Objecting to the structure and model of the proposed Standard Bidding documents (SBDs), private power producers lead by Tata Power and Reliance Power have cautioned against making any drastic changes in the SBDs warning it would not be possible for them to put competitive bids under proposed new norms.
The assertion by the two leading private sector players in the power sector comes close on the heels of the objections raised by the Central Electricity Regulatory Commission (CERC) over the new SBDs. The Empowered Group of Ministers (EGoM) is scheduled to meet on August 8 (Thursday) to give a final shape to the SBDs to kick off the second round of ultra mega power projects (UMPPs).
In separate representations to the Minister of State for Power (Independent charge), Jyotirditya Scindia, both Tata Power and Reliance Power have stated that although earlier SBDs could be fine tuned to address the issues relating to fuel risks, change in law in coal source countries and other uncontrollable events, any drastic changes in the existing framework would prove to be disastrous.
In his letter to Mr. Scindia, Reliance Power CEO, J.P. Chalsani said the new proposed SBDs come with drastic changes which are not adopted evening developed economies and is completely out of sync with the current market realties. ``In a developing economy such as ours, where capital is constrained, the SBD need to address the concern of all stakeholders including developer, lender, off taker, etc, which is substantially missing in the new SBD. The new formulation crafts a strict, prescriptive and rigid policy framework along with arbitrary price caps and pre-determined escalation factors that seemingly attempts to foresee market dynamics and other aspects of power plant development and operation through the life of the project,’’ Mr. Chalsani states.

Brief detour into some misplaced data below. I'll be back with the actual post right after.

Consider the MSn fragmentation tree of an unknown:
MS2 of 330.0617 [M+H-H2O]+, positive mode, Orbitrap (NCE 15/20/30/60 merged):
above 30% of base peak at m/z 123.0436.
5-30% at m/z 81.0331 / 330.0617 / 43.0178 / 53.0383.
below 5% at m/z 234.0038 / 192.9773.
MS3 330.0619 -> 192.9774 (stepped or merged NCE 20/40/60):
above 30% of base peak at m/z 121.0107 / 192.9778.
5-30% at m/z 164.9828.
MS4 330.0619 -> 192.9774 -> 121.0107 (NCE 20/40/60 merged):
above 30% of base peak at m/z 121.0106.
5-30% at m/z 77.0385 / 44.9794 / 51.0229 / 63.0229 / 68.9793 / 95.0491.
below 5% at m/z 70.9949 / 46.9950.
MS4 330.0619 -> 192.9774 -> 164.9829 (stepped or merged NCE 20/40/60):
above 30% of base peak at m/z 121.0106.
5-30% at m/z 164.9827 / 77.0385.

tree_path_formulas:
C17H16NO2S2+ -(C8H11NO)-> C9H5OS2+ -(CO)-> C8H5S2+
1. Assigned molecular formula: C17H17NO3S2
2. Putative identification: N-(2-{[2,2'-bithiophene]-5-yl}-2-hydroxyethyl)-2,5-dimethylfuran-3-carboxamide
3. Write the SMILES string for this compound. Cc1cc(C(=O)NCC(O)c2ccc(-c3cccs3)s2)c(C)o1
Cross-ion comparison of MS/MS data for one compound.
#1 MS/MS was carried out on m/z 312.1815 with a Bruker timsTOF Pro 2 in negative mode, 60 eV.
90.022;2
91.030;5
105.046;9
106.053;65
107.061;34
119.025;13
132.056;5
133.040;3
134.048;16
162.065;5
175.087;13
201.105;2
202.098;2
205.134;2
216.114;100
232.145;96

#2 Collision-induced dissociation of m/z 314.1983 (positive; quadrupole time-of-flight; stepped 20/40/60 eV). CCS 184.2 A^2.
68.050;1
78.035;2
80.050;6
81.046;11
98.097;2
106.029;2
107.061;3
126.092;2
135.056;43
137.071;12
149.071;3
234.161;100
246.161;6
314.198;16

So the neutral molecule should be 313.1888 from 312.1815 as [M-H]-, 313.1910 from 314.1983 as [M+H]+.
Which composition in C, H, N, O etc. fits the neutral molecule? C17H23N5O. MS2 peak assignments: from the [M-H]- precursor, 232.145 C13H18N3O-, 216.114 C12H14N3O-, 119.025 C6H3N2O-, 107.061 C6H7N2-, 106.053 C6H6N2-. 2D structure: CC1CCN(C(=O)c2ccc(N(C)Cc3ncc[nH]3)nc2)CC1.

Stating that the proposed changes are too superficial and too little to correct the core conceptual shift, Tata Power Managing Director, Anil Sardana in his communication to Mr. Scindia said government should come out with a framework that serves the development aspect more predictably. He said the current draft model power purchase agreement (MPPA) does recognise the impossibility of passing the long term fuel risks to the project developers, but puts forward some very complex structures and offers differential treatments on the basis of ownership and location of coal assets. Similarly, the fixation of imported coal price, the segmented treatment between coal procured from captive mines overseas and coal procured from open international market defy logic and was not based on market realities.
Further, Mr. Sardana states the current MPPA, is, by the very construct, quite intrusive and prescriptive. ``The qualifying criterion set in the document in terms of qualifying investments appears to be too stringent. Besides, the recommendation to short list only 7 to bidders for the RFP stage could be very restrictive and such a stipulation may restrict development of new qualified developers and therefore affect the sectoral growth. ``To conclude, if concerns raised are not addressed appropriately, we would not be able to put a competitive bid,’’ he adds.